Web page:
The death business is booming—for now

The first quarter of 2021 saw a 67% increase in pre-need cemetery sales and 16% in pre-need funeral sales
The first quarter of 2021 saw a 67% increase in pre-need cemetery sales and 16% in pre-need funeral sales


Providers of funeral services got an unexpected surge when Covid-19 arrived, while life insurers were inundated with claims

Plenty of businesses saw surging demand during the pandemic and are bracing for a hangover.

So when Thomas Ryan, chief executive officer of the innocuously-named Service Corp. International, said recently that “2021 has exceeded our expectations" but that his company is “expecting Covid to have a negative pull-forward effect on revenue and earnings," he could have been talking about exercise bikes, furniture or video streaming subscriptions.

But he was referring to Covid-19’s grim, primary result: America’s leading death care company had its best year ever in 2020, and 2021 is—unfortunately for its customers and their loved ones—shaping up to be even better.

Analysts following Service Corp. had expected it to earn 55 cents a share in the first quarter of 2021 when polled by FactSet just before the pandemic.

It actually earned $1.32 a share. Counterintuitively, the only period that didn’t exceed expectations since the onset of the crisis was the second quarter of 2020. Strict social distancing norms meant that burials were intimate affairs and that less-profitable cremations grew in popularity. It also made it difficult to sell “pre-need" services—funerals and cemetery plots often sold years in advance with funds put in escrow.

According to numbers tracked by Johns Hopkins University, more than 800,000 Americans have died from Covid-19. That is almost certainly an undercount. The Human Mortality Database suggests that about 2.5 million more Americans have died since the onset of the pandemic than what was expected by actuaries—a figure that includes the effects of deferred medical care and record drug overdoses.

Last year saw the largest drop in U.S. life expectancy since World War II, unwinding all the gains since 2003.

We are all dead in the long run, but only once. For a business many investors own because of an expected wave of baby boomers shuffling off this mortal coil, demand really has been pulled forward. That actually might not be such a problem in terms of future profits for Service Corp., and its peers, though.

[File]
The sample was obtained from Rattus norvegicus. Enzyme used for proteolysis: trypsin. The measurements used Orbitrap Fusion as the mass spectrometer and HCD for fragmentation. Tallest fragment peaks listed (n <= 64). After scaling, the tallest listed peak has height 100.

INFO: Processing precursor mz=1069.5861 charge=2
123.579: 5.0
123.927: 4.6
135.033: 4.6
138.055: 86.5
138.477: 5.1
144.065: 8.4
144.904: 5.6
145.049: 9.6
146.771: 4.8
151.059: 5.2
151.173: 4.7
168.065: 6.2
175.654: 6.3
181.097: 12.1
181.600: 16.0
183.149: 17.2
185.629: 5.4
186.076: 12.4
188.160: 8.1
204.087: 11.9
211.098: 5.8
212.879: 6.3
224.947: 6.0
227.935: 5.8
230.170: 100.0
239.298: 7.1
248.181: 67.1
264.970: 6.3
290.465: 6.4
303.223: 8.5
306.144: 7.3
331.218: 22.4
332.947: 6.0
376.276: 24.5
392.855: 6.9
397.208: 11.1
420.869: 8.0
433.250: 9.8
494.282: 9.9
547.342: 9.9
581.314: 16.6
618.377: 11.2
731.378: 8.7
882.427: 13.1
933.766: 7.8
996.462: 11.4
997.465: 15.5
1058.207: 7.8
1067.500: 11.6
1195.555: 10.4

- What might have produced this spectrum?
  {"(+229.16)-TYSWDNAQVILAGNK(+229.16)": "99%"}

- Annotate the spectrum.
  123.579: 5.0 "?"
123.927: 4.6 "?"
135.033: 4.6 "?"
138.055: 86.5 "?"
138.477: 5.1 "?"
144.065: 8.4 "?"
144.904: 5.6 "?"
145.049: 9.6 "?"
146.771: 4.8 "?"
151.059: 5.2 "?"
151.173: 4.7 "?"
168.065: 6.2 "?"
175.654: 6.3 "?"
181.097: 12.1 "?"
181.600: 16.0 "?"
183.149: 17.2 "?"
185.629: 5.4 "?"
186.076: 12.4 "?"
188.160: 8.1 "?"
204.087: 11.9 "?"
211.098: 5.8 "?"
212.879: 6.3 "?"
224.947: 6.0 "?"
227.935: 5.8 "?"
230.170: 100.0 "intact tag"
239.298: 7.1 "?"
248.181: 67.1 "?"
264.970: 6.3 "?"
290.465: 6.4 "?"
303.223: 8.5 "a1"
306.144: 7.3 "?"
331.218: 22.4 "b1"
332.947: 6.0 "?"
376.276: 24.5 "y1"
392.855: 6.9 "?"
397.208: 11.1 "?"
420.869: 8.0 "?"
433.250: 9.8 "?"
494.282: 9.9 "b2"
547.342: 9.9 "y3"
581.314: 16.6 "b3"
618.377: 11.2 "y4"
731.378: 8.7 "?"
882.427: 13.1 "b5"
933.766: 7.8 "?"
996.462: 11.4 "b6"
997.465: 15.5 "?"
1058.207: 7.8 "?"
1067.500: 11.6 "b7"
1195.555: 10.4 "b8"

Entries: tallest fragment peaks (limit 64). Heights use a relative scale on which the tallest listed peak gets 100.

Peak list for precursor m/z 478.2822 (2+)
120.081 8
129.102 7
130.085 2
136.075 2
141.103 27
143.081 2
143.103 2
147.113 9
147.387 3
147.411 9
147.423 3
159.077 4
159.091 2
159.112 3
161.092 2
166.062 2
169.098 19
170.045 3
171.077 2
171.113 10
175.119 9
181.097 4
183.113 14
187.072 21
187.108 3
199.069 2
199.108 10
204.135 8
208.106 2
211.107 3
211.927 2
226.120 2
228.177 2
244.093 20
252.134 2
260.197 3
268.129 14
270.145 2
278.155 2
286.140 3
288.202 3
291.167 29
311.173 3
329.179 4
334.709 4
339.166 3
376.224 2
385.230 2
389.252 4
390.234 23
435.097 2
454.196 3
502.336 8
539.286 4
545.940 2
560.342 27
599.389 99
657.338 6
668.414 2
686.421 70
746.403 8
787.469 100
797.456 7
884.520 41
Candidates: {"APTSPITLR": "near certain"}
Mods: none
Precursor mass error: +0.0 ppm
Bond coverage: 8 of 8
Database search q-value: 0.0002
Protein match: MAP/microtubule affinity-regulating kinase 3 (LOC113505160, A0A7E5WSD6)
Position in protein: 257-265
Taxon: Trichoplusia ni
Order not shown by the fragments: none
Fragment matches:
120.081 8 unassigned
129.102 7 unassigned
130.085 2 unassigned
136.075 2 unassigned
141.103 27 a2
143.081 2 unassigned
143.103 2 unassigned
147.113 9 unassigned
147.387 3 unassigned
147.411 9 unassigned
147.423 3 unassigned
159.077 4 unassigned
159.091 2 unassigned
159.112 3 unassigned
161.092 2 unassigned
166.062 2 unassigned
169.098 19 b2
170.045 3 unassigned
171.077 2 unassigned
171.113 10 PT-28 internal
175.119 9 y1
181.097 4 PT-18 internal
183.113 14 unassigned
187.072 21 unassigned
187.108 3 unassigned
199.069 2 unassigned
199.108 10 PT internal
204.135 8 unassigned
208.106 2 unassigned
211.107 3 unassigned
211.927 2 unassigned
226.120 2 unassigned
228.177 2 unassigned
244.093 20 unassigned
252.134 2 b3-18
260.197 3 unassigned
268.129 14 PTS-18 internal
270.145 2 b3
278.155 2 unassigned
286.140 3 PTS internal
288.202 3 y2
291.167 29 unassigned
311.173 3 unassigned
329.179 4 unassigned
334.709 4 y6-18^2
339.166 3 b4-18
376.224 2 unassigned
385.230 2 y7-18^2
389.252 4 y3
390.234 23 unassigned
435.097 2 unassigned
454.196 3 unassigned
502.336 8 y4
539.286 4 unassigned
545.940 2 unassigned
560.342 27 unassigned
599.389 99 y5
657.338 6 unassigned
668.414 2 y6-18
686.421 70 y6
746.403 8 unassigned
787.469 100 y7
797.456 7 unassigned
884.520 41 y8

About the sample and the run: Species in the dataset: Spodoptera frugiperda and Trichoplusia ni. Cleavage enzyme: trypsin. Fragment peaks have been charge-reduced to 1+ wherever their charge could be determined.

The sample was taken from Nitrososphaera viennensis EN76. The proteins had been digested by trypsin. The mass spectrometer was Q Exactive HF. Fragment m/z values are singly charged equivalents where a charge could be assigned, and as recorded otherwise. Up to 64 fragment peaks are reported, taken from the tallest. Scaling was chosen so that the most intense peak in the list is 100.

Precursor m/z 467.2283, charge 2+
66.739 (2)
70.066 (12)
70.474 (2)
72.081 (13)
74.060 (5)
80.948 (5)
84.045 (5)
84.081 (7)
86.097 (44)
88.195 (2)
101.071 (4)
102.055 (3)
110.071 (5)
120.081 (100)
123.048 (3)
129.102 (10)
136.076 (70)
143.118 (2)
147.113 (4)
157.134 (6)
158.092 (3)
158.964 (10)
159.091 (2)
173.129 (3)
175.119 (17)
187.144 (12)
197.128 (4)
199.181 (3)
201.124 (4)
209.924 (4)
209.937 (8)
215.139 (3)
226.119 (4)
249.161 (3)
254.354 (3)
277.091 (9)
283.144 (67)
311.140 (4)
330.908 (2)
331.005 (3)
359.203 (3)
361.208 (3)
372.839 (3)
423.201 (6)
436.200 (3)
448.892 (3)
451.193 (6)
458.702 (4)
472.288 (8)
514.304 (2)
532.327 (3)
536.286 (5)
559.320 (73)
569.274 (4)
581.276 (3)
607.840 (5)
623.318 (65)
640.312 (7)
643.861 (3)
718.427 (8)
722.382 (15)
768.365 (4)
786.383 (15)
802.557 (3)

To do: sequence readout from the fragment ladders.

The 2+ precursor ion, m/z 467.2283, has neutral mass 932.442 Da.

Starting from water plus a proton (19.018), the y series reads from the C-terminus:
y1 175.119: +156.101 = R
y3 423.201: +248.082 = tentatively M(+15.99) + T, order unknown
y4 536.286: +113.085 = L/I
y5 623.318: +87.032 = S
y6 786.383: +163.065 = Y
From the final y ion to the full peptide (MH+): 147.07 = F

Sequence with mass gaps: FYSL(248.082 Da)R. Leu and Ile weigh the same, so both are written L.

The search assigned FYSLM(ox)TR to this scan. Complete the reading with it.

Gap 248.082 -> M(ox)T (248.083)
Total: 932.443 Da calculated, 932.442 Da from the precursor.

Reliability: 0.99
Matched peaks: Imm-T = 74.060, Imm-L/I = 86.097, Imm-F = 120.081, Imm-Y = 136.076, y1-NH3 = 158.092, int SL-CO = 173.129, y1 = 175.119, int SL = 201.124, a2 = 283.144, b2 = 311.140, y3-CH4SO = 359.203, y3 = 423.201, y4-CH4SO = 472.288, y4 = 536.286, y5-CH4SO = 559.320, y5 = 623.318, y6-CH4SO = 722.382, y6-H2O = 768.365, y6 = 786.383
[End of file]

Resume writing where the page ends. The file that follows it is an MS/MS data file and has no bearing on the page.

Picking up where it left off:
Especially with the latest wave of deaths concentrated among the unvaccinated, by far the highest excess mortality has been among Americans between 45 and 64 years old rather than the elderly. That grim reminder of mortality in a cohort less prepared for it could be behind a big rise in people prepaying for its services with revenue to be realized later.

For example, the first quarter of 2021 saw a 67% increase in pre-need cemetery sales and 16% in pre-need funeral sales.

The surge in middle-aged deaths has been bad news for life insurers, though. People in that age cohort are more likely to have group life insurance through their employer or term policies in force than senior citizens or young people. After being flat for years, death benefits paid by US insurers jumped by 15% in 2020 according to the Insurance Information Institute. Existing policies can’t change, and being unvaccinated hasn’t joined smoking as a risk factor reflected in new underwriting, perhaps because insurers still view Covid-19 as a temporary phenomenon.

In a positive trend for the industry, the number of people below the age of 44 applying for life policies jumped in 2020. And at least one analysis from Munich Re speculates that, since a disproportionate share of Americans who died from Covid had comorbidities such as obesity or high blood pressure, it has left behind a slightly healthier insured population with greater life expectancy.

That would be one of the few silver linings of an awful chapter.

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